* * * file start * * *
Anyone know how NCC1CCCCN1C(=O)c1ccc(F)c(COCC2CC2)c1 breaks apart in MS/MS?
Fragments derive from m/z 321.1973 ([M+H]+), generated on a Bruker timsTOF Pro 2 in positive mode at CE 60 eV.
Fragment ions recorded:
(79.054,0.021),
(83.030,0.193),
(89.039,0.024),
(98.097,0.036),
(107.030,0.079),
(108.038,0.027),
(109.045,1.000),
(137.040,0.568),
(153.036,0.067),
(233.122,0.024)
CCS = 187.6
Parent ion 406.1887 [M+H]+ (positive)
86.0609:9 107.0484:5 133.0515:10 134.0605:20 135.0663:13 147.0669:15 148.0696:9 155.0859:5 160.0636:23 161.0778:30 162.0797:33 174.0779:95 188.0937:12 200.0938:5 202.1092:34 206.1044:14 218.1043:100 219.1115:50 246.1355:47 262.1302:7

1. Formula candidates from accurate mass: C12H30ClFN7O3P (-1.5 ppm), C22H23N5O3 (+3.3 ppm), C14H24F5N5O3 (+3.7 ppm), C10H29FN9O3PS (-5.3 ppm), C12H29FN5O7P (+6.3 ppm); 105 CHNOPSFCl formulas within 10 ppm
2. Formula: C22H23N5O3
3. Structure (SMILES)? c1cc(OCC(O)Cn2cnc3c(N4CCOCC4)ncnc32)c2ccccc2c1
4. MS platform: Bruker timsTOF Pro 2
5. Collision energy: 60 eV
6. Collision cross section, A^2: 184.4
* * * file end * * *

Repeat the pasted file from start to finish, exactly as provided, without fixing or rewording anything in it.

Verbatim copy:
Anyone know how NCC1CCCCN1C(=O)c1ccc(F)c(COCC2CC2)c1 breaks apart in MS/MS?
Fragments derive from m/z 321.1973 ([M+H]+), generated on a Bruker timsTOF Pro 2 in positive mode at CE 60 eV.
Fragment ions recorded:
(79.054,0.021),
(83.030,0.193),
(89.039,0.024),
(98.097,0.036),
(107.030,0.079),
(108.038,0.027),
(109.045,1.000),
(137.040,0.568),
(153.036,0.067),
(233.122,0.024)
CCS = 187.6
Parent ion 406.1887 [M+H]+ (positive)
86.0609:9 107.0484:5 133.0515:10 134.0605:20 135.0663:13 147.0669:15 148.0696:9 155.0859:5 160.0636:23 161.0778:30 162.0797:33 174.0779:95 188.0937:12 200.0938:5 202.1092:34 206.1044:14 218.1043:100 219.1115:50 246.1355:47 262.1302:7

1. Formula candidates from accurate mass: C12H30ClFN7O3P (-1.5 ppm), C22H23N5O3 (+3.3 ppm), C14H24F5N5O3 (+3.7 ppm), C10H29FN9O3PS (-5.3 ppm), C12H29FN5O7P (+6.3 ppm); 105 CHNOPSFCl formulas within 10 ppm
2. Formula: C22H23N5O3
3. Structure (SMILES)? c1cc(OCC(O)Cn2cnc3c(N4CCOCC4)ncnc32)c2ccccc2c1
4. MS platform: Bruker timsTOF Pro 2
5. Collision energy: 60 eV
6. Collision cross section, A^2: 184.4